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Scleroderma is a rare, chronic disease characterized by excessive deposits of collagen. Progressive systemic scleroderma or systemic sclerosis, the generalised type of the disease, can be fatal. The localised type of the disease tends not to be fatal. more...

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The term 'localised, generalised sclerderma' can be used to describe cases where the disease covers a large area of the body - typically more than 40%.

Signs and symptoms

Scleroderma affects the skin, and in more serious cases, it can affect the blood vessels and internal organs. The most evident symptom is the hardening of the skin and associated scarring. Typically the skin appears reddish or scaly in appearance. Blood vessels may also be more visible. Where large areas are affected, fat and muscle wastage will weaken limbs and affect appearance.

The seriousness of the disease varies hugely between cases. The two most important factors to consider are, the level of internal involvement (beneath the skin), and the total area covered by the disease. For example there are cases where the patient has no more than one or two lesions (affected areas), perhaps covering a few inches. These are less serious cases and tend not to involve the internal bodily functions.

Cases with larger coverage are far more likely to affect the internal tissues and organs. Where an entire limb is affected, symptoms will almost certainly have serious consequences on the use of that limb. The heart and lungs will be affected when the disease covers this area of the torso. Some patients also experience gastrointestinal problems, including heartburn and acid reflux. Internal scarring may sometimes spread beyond what can be seen by the naked eye.

There is discoloration of the hands and feet in response to cold. Most patients (>80%) have Raynaud's phenomenon, a vascular symptom that can affect the fingers, and toes.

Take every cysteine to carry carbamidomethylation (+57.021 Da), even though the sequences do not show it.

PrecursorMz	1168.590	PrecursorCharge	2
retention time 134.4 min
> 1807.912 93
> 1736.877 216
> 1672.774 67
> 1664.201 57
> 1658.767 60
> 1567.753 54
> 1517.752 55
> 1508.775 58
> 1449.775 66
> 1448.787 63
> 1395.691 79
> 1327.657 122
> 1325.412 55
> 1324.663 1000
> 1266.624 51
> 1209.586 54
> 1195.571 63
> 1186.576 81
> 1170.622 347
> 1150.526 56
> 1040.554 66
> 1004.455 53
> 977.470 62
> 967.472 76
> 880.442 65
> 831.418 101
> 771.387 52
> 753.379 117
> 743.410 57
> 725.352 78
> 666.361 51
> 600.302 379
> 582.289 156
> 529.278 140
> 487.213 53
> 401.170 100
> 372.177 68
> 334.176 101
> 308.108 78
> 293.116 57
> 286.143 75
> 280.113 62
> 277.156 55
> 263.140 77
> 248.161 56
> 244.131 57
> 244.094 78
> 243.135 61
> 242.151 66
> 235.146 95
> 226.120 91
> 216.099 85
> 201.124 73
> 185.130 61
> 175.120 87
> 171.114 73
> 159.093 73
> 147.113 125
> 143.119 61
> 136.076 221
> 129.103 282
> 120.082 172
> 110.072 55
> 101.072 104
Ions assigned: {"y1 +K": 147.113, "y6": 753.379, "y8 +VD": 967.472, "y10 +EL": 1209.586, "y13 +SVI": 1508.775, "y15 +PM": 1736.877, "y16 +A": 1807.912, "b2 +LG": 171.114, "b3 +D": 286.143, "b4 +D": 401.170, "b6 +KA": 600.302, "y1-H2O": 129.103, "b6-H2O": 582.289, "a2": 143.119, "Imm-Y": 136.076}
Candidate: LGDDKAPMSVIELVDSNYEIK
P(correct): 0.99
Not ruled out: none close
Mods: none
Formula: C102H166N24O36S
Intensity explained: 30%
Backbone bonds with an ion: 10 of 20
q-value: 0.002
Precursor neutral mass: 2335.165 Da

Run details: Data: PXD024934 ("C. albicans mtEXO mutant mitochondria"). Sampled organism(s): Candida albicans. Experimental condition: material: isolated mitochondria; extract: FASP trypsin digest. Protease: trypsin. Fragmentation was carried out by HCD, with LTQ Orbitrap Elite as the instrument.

Systemic scleroderma and Raynaud's can cause painful ulcers on the fingers or toes, which are known as digital ulcers.


There are three major forms of scleroderma: diffuse, limited (CREST syndrome) and morphea/linear. Diffuse and limited scleroderma are both a systemic disease, whereas the linear/morphea form is localized to the skin. (Some physicians consider CREST and limited scleroderma one and the same, others treat them as two separate forms of scleroderma.)

Diffuse scleroderma

Diffuse scleroderma is the most severe form - it has a rapid onset, involves more widespread skin hardening, will generally cause much internal organ damage (specifically the lungs and gastrointestinal tract), and is generally more life threatening.

Limited scleroderma/CREST syndrome

The limited form is much milder: it has a slow onset and progression, skin hardening is usually confined to the hands and face, internal organ involvement is less severe, and a much better prognosis is expected.

The limited form is often referred to as "CREST" syndrome. CREST is an acronym for:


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Primary Pulmonary Hypertension Is Not Associated With Scleroderma-Like Changes in Nailfold Capillaries - )
From CHEST, 9/1/01 by Eric L. Greidinger

Study objectives: To determine whether primary pulmonary hypertension (PPH) is associated with scleroderma-like changes in nailfold capillaries.

Design: Blinded, prospective, ease-control study.

Setting: University medical centers in Baltimore, MD.

Patients: Thirty-seven patients with PPH, 15 patients with seleroderma, and 13 healthy control subjects.

Measurements: Subjects underwent nailfold capillary videomicroscopy of the fourth digits of both hands. Capillary images were evaluated by two blinded, trained graders according to standardized criteria for the presence of scleroderma nailfold changes.